Slavic and East European Microform Project

The Slavic and East European Microform Project (SEEMP), formed in 1996, is the “youngest” of CRL’s Area Studies Microform Projects (AMPs). The need for a Slavic and East European project was discussed in a number of venues in prior years. However, it was not until 1995 that a Steering Committee was formed to serve as a forum for discussion on the need for preservation activities in Slavic and East European Studies and how these needs might be met by the formation of a microform project. Would such a cooperative project be advantageous? What should be its focus? Which institutions, if any, are willing to commit to such a project? What kind of structure would work best?

The Steering Committee members were from institutions that belonged to one or more of the other existing microform projects at CRL and were already familiar with the basic concepts and operations. However, unlike the other AMPs that were formed through independent entities that chose to align with CRL, this project turned to CRL to assist in the formation and development from the outset. CRL’s staff assisted in advising the committee, including help in the development of the draft bylaws, based on earlier proposed versions and examples from the other AMPs.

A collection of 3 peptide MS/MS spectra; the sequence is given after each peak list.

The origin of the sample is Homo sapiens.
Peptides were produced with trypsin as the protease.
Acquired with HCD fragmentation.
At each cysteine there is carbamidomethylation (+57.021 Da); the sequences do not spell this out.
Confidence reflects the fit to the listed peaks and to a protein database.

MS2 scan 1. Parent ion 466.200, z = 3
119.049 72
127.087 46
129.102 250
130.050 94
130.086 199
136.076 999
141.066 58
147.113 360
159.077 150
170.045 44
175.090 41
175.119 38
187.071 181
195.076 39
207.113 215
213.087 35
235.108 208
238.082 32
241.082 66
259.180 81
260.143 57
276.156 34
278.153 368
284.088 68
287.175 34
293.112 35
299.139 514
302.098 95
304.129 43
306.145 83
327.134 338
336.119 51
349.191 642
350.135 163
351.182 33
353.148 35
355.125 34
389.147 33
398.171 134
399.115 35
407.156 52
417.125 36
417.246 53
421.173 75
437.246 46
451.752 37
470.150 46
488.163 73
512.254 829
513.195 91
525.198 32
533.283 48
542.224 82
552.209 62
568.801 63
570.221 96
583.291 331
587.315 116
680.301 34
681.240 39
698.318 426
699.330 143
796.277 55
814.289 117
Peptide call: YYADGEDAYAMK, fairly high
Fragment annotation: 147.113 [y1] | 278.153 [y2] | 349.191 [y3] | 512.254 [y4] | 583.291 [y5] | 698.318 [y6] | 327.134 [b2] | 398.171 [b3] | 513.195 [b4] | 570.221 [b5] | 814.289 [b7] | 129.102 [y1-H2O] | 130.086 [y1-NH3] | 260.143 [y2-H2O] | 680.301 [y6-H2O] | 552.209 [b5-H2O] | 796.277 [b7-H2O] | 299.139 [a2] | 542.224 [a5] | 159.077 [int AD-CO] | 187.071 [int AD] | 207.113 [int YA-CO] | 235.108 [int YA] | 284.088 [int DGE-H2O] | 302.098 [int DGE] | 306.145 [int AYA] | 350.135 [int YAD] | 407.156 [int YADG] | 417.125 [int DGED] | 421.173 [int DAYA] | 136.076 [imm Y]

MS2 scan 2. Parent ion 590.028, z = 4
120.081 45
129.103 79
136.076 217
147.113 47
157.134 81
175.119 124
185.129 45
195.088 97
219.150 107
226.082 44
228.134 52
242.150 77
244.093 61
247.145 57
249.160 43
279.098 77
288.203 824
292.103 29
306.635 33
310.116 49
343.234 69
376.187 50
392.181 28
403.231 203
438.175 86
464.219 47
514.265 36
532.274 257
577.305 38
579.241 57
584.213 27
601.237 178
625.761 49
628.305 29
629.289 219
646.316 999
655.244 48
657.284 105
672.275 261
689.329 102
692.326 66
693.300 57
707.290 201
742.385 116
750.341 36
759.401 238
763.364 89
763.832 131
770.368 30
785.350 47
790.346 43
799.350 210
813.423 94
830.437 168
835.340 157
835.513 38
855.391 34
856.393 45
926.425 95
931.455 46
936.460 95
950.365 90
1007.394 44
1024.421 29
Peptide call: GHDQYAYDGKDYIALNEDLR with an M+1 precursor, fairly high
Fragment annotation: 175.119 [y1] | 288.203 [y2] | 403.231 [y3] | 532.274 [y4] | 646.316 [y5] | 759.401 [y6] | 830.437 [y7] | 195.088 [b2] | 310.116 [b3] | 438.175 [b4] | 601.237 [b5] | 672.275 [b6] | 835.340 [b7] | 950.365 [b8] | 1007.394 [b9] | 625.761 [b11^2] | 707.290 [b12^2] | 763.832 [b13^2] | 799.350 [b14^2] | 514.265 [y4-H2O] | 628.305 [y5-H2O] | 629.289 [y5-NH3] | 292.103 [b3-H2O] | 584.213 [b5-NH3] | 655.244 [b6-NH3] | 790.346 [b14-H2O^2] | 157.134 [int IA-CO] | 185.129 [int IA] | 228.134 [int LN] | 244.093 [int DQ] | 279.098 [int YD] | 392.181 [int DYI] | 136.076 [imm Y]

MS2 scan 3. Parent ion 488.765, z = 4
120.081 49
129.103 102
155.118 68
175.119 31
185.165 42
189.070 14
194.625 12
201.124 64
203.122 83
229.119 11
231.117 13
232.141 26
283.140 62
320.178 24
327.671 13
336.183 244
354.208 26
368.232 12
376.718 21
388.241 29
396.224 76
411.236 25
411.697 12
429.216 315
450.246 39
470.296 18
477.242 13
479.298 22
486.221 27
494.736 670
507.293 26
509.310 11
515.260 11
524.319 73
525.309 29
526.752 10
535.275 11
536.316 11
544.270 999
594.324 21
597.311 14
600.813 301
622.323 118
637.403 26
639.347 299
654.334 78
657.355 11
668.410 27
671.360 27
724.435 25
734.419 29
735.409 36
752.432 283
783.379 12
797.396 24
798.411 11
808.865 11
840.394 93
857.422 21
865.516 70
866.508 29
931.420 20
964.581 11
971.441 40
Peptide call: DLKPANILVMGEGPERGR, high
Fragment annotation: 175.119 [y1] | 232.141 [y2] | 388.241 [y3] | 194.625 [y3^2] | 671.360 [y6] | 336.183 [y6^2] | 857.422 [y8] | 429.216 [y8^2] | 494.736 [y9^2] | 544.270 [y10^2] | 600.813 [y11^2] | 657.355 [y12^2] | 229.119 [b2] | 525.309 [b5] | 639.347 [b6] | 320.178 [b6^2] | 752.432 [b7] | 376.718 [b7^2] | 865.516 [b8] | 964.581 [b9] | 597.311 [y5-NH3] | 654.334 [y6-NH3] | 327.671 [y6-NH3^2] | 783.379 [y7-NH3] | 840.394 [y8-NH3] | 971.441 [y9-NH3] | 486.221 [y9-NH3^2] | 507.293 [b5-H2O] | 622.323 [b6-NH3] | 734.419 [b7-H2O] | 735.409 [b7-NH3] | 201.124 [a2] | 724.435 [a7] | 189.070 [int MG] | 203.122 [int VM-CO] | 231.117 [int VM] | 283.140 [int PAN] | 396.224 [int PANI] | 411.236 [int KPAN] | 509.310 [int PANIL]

As discussions progressed, agreement on basic purposes and structures emerged. The general mission statement was developed as follows: “the purpose of the Slavic and East European Microform Project (SEEMP) is to acquire microform copies of unique, scarce, rare and/or unusually bulky and expensive research material pertaining to the field of Slavic and East European studies; and to preserve deteriorating printed and manuscript materials of scholarly value.”

Defining the region of focus was a surprisingly challenging task, as the region continued to define itself through the mid-1990s and the post-communist era. The committee decided to be as inclusive as possible, and included the countries of Eastern and Central Europe (Albania, Belarus, Bulgaria, Bosnia and Herzegovina, Croatia, Czech Republic, Estonia, Hungary, Latvia, Lithuania, Republic of Macedonia, Moldova, Poland, Romania, Serbia and Montenegro, Slovakia, Slovenia, Ukraine), Russia, the Transcaucasian countries (Armenia, Azerbaijan, Georgia), and the Central Asian countries that were formerly part of the Soviet Union (Kazakhstan, Kyrgyzstan, Tajikistan, Turkmenistan, Uzbekistan).

The Steering Committee issued a formal invitation to membership in January 1996, asking institutions for a commitment to join by April 1, 1996. Invoices went out at the beginning of CRL’s fiscal year, July 1. Initial membership fees to join were set (and remain to date) at $600.

The structure of SEEMP membership was similar to that of the other AMPs, organized on the principle of institutional membership with a committee of the whole and an executive committee to carry out project business between annual meetings. Member institutions are entitled to vote on all questions before the committee; borrow all project materials; purchase positive copies of SEEMP-funded negative microforms at member prices; and propose suitable titles for original filming or purchase from commercial sources.